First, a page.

Animals as Religious and Soteriological Beings

A Hindu Perspective

Authored by: Ellison Banks Findly

The Routledge Companion to Religion and Science

Print publication date:  October  2011
Online publication date:  March  2012

Print ISBN: 9780415492447
eBook ISBN: 9780203803516
Adobe ISBN: 9781136634178

10.4324/9780203803516.ch45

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Abstract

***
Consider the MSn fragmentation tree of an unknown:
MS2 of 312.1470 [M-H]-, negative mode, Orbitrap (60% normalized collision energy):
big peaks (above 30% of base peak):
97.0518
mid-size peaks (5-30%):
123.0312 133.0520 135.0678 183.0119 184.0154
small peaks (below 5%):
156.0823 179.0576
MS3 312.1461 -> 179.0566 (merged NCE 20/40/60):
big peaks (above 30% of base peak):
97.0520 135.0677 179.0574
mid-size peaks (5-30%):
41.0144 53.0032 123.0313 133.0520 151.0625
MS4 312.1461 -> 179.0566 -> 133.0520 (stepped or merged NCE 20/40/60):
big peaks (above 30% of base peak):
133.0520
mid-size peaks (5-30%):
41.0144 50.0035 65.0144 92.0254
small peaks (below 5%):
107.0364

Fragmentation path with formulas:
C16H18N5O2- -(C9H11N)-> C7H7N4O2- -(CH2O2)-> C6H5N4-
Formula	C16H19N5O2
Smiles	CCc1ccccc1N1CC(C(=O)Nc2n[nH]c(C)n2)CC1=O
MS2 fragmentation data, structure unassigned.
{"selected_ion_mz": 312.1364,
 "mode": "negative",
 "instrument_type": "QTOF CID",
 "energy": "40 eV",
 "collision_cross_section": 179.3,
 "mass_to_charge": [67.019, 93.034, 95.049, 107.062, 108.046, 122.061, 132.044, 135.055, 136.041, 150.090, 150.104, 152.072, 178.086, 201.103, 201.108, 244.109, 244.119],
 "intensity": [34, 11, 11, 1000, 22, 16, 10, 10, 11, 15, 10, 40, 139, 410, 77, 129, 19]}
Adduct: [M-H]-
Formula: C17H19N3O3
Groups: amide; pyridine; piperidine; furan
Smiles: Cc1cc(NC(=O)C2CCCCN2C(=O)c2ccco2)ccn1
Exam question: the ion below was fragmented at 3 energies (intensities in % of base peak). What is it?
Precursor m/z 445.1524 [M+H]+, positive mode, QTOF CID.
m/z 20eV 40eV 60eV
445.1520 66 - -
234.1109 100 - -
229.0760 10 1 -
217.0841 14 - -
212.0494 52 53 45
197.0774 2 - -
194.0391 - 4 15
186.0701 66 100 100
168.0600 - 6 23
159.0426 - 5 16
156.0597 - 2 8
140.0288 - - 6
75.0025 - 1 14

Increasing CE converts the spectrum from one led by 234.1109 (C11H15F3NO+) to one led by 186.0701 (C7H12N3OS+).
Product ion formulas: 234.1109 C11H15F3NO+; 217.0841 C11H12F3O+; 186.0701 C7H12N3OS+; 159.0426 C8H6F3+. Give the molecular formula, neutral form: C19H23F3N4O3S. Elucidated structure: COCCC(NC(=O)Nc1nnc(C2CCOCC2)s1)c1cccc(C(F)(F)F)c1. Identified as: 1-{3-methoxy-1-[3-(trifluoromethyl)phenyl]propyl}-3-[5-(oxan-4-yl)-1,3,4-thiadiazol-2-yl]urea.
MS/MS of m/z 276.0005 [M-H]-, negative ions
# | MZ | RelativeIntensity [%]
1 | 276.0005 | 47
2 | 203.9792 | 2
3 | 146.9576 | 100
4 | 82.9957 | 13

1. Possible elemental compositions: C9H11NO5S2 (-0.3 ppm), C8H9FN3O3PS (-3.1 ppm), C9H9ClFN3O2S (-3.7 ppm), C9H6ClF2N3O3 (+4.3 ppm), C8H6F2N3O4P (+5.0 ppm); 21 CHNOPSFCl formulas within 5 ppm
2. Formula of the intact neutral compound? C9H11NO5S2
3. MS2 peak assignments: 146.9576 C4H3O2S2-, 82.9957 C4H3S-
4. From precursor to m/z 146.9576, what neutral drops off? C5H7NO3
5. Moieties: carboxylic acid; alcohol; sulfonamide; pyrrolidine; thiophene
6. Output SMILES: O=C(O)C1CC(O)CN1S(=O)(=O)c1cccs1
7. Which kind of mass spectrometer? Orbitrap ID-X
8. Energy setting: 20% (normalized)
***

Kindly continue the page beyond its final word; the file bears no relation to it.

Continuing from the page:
The question raised for this essay is whether animals are religious beings, that is, whether we can know if animals have self-conscious experiences we can call “religious.” We respond to this from the Hindu perspective, by arguing that it’s impossible for us to know exactly what kinds of experiences animals have. We can, however, argue that animals are included in the overall Hindu understanding of soteriology, that is, the science of religious salvation by which all species in the system are guaranteed liberation from the imperfect world that we know through everyday, sense-based experience. To pursue this argument, we need to address what we mean by religious experience, notions of the uniqueness of human consciousness and the “other mind,” the evidence Hindus use to develop answers to these issues, as well as the anecdotal and systematic theories regarding animal behavior by which Hinduism includes animals in systems of soteriology.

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